Scallops sometimes eat a type of toxic dinoflagellate (known as the cause of the red tide), accumulate this toxin in their bodies and become poisonous. This toxin is called Saxitoxin and it has a high fatality rate.
Symptoms of poisoning start with numbness in the lips, tongue and side of the face as well as a burning sensation that eventually spreads to the ends of the limbs and causes loss of sensation. When it gets even worse, the victim loses the ability to move their body. Even in end stage, the victim maintains consciousness until breathing ceases and then finally dying from suffocation. There have been a number of cases of death from Saxitoxin on either coast of the North American continent, but there are very few cases of poisoning in Japan.
Among the fish that belong to the Anguilliformes order such as Eel, Conger eel, and Moray eel, some contain toxic components in their blood serum. This type of serotoxin is called Ichthyohemotoxin and indicates lethal and hemolytic actions. However, this is not the official name of the toxin, and the chemical structure is also not clear.
If a human were to drink a large amount of fresh blood from these fish, they would suffer from symptoms such as diarrhea, constipation, vomiting, cyanosis, arrhythmia, paresthesia, paralysis and respiratory distress, and it would then sometimes result in death. If the blood gets in your eyes, it causes an intense burning sensation, swollen eyelids, and a foreign body sensation that last for days. Sufficient caution must be practiced when preparing these fish, but there is no concern for toxicity if it is cooked. Incidentally, in case of Ichthyohemotoxin, found in eel’s blood, the toxicity completely disappears when cooked for 5 minutes at 60℃, so there are no issues with eating eel Kabayakai.
The definition of “Matcha” according to the Japan Tea Central Public Interest Incorporated Association is, “Fine powder made by grinding up Tencha with a handmill made from un-rolled, dried raw leaves that were cultivated under cover and shaded from sunlight.”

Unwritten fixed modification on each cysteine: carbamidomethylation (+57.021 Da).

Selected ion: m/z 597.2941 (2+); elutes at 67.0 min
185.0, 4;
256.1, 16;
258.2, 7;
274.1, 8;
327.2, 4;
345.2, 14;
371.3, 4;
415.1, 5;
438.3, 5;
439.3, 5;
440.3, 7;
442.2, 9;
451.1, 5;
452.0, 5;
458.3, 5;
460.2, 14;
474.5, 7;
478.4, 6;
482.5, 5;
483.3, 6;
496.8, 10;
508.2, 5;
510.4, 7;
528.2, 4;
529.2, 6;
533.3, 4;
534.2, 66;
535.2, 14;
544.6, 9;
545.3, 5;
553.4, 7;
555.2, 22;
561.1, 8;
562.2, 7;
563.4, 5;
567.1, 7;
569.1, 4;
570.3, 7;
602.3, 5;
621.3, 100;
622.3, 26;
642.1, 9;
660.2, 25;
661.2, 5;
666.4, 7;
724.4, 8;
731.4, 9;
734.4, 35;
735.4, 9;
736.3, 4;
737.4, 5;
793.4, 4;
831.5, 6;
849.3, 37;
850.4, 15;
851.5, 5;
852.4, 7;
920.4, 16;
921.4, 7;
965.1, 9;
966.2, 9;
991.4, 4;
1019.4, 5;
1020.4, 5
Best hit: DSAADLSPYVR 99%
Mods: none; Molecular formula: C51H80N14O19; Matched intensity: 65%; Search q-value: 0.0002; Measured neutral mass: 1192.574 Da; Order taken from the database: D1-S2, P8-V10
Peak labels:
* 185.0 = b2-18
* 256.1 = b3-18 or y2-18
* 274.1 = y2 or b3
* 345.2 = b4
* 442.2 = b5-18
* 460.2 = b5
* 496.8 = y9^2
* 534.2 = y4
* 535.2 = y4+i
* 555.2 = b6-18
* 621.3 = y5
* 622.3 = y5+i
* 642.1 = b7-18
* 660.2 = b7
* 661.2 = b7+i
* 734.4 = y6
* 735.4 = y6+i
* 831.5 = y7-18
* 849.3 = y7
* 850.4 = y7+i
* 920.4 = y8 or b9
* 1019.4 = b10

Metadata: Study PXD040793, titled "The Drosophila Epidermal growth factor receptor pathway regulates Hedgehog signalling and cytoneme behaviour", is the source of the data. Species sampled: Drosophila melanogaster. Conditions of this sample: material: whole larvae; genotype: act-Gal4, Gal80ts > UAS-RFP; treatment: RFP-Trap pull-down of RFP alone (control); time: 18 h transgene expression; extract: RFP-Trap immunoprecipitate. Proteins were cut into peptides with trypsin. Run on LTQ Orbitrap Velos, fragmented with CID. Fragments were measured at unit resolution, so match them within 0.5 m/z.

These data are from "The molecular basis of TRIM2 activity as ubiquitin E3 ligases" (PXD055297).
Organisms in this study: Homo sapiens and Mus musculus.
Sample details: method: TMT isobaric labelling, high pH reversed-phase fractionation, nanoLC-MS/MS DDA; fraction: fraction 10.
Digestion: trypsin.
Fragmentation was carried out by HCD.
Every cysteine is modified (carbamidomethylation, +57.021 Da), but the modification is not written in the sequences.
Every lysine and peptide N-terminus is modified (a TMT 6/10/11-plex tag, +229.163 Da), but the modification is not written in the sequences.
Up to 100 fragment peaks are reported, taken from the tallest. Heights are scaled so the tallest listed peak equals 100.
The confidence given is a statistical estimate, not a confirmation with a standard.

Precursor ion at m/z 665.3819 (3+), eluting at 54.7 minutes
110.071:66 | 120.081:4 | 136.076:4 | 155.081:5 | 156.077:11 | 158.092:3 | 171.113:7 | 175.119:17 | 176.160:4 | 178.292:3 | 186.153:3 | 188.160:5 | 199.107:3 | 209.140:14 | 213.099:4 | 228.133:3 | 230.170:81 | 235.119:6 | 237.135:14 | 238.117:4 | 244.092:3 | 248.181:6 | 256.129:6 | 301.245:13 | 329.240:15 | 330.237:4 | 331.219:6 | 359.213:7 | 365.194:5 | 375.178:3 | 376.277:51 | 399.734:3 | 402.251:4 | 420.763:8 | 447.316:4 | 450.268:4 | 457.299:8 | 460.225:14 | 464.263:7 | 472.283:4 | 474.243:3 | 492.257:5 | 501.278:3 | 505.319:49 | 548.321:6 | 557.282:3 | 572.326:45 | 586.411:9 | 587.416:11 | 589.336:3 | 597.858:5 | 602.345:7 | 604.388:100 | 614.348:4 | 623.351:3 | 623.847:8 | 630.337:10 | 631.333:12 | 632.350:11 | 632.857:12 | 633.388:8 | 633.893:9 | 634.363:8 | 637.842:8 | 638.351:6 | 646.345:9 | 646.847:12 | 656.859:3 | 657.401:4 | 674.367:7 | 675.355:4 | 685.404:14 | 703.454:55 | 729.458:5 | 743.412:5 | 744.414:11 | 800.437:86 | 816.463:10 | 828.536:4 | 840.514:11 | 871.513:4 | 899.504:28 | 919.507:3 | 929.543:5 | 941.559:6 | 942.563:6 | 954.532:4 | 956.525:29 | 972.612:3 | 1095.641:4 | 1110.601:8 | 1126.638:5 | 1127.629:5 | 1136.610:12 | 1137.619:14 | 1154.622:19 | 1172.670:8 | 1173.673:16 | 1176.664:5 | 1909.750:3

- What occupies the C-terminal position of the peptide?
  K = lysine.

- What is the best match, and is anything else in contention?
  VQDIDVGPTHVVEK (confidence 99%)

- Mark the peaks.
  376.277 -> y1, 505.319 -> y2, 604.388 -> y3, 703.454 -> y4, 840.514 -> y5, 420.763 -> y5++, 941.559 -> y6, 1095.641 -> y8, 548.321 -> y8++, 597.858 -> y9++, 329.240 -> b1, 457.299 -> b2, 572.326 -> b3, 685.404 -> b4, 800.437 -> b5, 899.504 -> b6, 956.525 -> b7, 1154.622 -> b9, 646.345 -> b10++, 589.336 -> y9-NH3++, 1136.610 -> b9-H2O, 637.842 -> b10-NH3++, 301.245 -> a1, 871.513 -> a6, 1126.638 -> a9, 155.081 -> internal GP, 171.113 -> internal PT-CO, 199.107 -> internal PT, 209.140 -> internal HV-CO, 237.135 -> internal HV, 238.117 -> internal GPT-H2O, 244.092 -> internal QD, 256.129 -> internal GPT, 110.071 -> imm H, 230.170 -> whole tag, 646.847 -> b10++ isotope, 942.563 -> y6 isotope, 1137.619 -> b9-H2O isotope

To put it simply, Matcha is made by grinding up Tencha with a tea grinding handmill, into fine particles 1 to 20 μm in size. Tencha is grown in mostly the same way as Gyokuro but covered for 5 days longer than Gyokuro. The initial steaming method is also the same as Gyokuro and Sencha, but the difference is that after steaming, it is just dried, without any kneading.
After steaming, a device called a tea leaf spreader is used to spread them over 5 to 6 m in warm air, the moisture from the steaming is removed, and then they are cooled. This process is repeated 4 to 5 times and then it is normally dried in a Tencha oven. The finished Tencha is then left to rest in a cool place until November.
Matcha produced at the beginning of November is ground using a handmill as “newly picked tea,” but since it had been resting, it emits the refreshing scent of new tea, giving it a mellowness. Meanwhile, lately, newly picked tea is ground with a handmill immediately to make Matcha that retains the refreshing scent, creating a flavor that differs from that of the tea ceremony world.
Consuming the actual Matcha leaves allows you to take in all the non-water-soluble components, so it’s gained attention as part of a health boom lately. In order to keep up with that demand, Matcha that strays from the original definition is mass-produced using mills.
Matcha is a drink used at places like tea ceremonies to enjoy with Japanese-style sweets. It goes without saying that this is not to be drunk with Nigiri sushi. When enjoying Nigiri sushi, you will be served Konacha, Mecha or Roasted green tea.